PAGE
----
A Punk Rock Gallery and a Swanky T-Shirt Brand Battle Over the “L.A. Safety Pins” Design


Founder and academic director of the Fashion Law Institute, Professor Susan Scafidi, was quoted in a Los Angeles Magazine article about a west coast trademark infringement case.

In July 2018, Fuentes sent a cease and desist letter to Lauren Moshi as a courtesy before pursuing a trademark infringement case—but he didn’t have a chance to take the case to court. In an aggressive legal maneuver, Lauren Moshi preemptively sued Fuentes and Lethal Amounts, arguing that Fuentes did not have the right to the trademark to begin with. The nearly yearlong legal saga that ensued sapped resources from Fuentes’s already small operation. Over the course of the proceedings, Fuentes says he had to postpone events, dip into his savings, and borrow from friends.

But in late June, a judge dismissed Lauren Moshi’s suit. Now, Fuentes is preparing to file his own lawsuit for trademark infringement in the hopes of stopping Lauren Moshi’s use of the design.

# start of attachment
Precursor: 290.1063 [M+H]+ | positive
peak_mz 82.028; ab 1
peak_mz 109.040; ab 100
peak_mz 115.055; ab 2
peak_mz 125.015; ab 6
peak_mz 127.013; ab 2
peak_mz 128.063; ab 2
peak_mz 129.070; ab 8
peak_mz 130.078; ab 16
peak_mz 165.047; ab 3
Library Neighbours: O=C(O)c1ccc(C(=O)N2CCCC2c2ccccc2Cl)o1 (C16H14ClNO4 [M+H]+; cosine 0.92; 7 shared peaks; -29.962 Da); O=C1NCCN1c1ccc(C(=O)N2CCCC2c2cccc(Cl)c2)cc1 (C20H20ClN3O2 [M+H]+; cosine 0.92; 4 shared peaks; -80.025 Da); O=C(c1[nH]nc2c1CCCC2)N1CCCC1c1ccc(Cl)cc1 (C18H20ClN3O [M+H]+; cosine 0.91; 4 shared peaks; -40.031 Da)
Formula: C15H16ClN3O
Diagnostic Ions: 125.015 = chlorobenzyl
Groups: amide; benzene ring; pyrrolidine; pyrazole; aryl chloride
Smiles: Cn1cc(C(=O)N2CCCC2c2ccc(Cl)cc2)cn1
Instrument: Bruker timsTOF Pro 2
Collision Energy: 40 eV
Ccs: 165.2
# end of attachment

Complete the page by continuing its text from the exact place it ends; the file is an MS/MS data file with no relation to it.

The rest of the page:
Fuentes is not the first artist to accuse Lauren Moshi of appropriating a design with roots in L.A.’s urban culture. At least three of those who have accused Lauren Moshi of intellectual property theft, including Fuentes, come from Latino subcultures that have been fetishized by predominantly white institutions.

“What we’re seeing here is a microcosm of fashion’s fascination with the other side of the track,” says lawyer Susan Scafidi, the founder and president of the Fashion Law Institute and a professor at the Fordham University School of Law, who reviewed the case for Los Angeles. “This is L.A. versus L.A.”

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